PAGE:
As with most 'histories,' this history on fringe begins with European/Americans and their adoption of this form of embellishment - though several Native groups have used various forms of fringe on their garments for hundreds of years.
Nonetheless, this is an interesting overview of the use of fringe in fashion for the past 100 years, written and published on the Vogue Blog site.
During the 1920s, one of the most popular dances, the Charleston, lent its name to a dress completely covered in fringe, that would move and shake along with the body's movement, revealing the legs. These embroidered or shawled dress invaded all of high society throughout America and Europe.
These were the Fitzgerald years, and many of the period's actresses wore these kinds of dresses in either short or long versions. From Gertrude Lawrence and Olive Borden in 1925-27 to Joan Crawford in a white dress with fringes at the sleeves and around her whole body in 1932, to Claudette Colbert in a long cocktail dress in 1935.
The designers of the era were Worth, who in 1927 made a dress entirely of fringes of silvery tinsel, and Vionnet who created dresses with large floral designs and long fringe in 1924.
In the '50s, Elvis Presley adopted fringe as his uniform with his famous leather jackets, creating an army of worldwide followers. In that same period (late '40s and early '50s) the Hell's Angels movement adopted the fringed look with jackets and gloves while riding their Harley Davidsons.
In 1952, Rita Hayworth, captured attention with a fringed dress entirely embroidered in sequins, and two years earlier the costume designer Gilbert Adrian had created a dress made exclusively from fringe for another star. This was the trend for elegant and sensual divas. The last designer to treat fringe with diva-esque allure was Valentino in the '60s, with a red poncho featuring long fringe worn over trousers.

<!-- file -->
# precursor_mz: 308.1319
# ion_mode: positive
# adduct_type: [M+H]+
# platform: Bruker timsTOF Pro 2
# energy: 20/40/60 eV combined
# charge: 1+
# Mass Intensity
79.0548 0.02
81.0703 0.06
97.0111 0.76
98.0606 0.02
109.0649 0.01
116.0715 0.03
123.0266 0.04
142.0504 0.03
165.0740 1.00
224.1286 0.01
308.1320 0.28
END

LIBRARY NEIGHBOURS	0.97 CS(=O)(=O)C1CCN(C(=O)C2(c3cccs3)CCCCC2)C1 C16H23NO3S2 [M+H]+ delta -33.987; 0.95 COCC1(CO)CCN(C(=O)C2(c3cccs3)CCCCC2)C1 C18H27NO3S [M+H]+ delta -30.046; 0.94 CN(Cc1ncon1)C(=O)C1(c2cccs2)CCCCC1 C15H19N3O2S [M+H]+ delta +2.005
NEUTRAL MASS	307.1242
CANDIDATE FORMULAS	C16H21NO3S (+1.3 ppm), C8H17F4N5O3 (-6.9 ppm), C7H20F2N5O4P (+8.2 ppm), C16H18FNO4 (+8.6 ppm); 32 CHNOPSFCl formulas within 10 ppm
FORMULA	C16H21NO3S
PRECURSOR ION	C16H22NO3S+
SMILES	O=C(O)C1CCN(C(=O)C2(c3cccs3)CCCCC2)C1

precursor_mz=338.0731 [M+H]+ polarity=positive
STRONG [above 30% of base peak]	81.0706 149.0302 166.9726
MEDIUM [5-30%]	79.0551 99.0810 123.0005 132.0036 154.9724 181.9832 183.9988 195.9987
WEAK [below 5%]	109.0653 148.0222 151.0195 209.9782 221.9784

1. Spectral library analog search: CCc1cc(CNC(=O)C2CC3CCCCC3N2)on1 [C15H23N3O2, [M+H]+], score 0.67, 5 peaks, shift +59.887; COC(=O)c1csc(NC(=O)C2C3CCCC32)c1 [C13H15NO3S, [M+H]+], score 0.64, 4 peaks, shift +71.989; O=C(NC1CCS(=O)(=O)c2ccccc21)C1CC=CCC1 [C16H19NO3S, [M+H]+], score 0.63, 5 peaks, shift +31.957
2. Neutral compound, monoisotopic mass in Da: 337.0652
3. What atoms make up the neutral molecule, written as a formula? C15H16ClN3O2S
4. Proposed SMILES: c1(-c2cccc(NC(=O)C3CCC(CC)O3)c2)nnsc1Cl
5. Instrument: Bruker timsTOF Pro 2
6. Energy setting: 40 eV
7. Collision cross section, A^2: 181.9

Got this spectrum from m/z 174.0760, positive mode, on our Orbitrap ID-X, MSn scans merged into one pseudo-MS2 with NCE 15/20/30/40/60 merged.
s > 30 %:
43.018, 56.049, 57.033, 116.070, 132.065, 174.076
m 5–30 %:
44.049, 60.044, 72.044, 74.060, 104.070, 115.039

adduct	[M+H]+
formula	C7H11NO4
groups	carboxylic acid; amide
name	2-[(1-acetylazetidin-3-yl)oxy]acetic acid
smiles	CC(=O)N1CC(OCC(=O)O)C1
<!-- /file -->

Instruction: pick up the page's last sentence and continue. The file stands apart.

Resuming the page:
Already in '60s, however, fringe began to take on Native American influence. Yves Saint Laurent was inspired by Africa and in 1967 created two African dresses with straw fringe on mesh dresses with embroidery in wood and beads, and then revisited the fringe theme in the same year for a mink coat. Twiggy, Jane Shrimpton, Penelope Tree, Sonny Bono and Cher, all frequently wore jackets and dresses in suede with fringe with an American Indian feel. It became Cher's style, who for a period wore fringe for both day and evening wear.
In the '70s, fringe increasingly appeared in fashion magazines and were photographed by the likes of Lichfield, Bert Stern, David Bailey and Richard Avedon, as well as Helmut Newton, Irving Penn, and Barry Lattegan.
Then when the Hippy movement took off in the 1970s, suede and fringe were everywhere, especially in places like Biba on Carnaby Street, and became more and more decorated. Bill Gibb invented gypsy dresses and patchwork with fringe, while Martine Gruber created the first fringed and hooded ponchos. Twiggy herself had Bill Gibb create embroidered suede trousers and jackets with fringe for her debut at the Royal Festival Hall Concert in 1976.
Still in the '70s, Jacques Cassia made his name with a two-piece outfit with a fringed vinyl skirt and a knotted aluminum brassiere. The trend contaminated into the music scene, with figures like Ringo Starr with his wife Maureen Cox and Tina Turner at a concert at New York City's Felt Forum, dressed in a mini-dress by lori Lazaar.
In 1980 Stephen Sprouse launched knitwear with fringe, Giorgio di Sant'Angelo created wide, colorful chiffon dresses with fabric strips forming fringe, and Claude Montana worked a lot with leather embroidered with studs and fringe. In the same period, Ralph Lauren became known for skirts, trousers, jackets, long coats and suede dresses - all with fringe.
In 1987 Azzedine Alaia designed a beaded fringe dress for Tina Turner. She was photographed by Peter Lindbergh for Vogue Italia and Vogue America. Two years later
Christian Lacroix made an sculpture-dress, creating the jackets with embroidery and fringe like drapery cords and trousers made exclusively of corded fringe.
Giorgio Armani, at the end of the '80s, sent models down the runways with embroidered, patterned, long-fringed shawls, as well as fringed evening dresses. In 1990, Dolce & Gabbana created a long skirt and top embroidered with crystals forming short fringe. It was worn by Linda Evangelista and photographed by Steven Meisel.
From the mid-90s, Jean Paul Gaultier created entire collections with a fringe theme, both for dresses and leather coats. In the same period, John Galliano dedicated an entire collection to Squaws and then to China, always with the use of fringe - although with different origins.
In the Spring of 2007, fringe became ubiquitous, this time with a cowgirl connotation. Prada proposed a short tunic made entirely of fringe, along with coats, clutches and bags. It became the trend of the season: in that same year, Roberto Cavalli sent down the runway a dress made with glass bead fringe. And after only three years, he then re-proposed an entirely fringed collection.
Impossible to extinguish, fringe will always come back. In one way or another.
Illustrations by Sara Ruggiero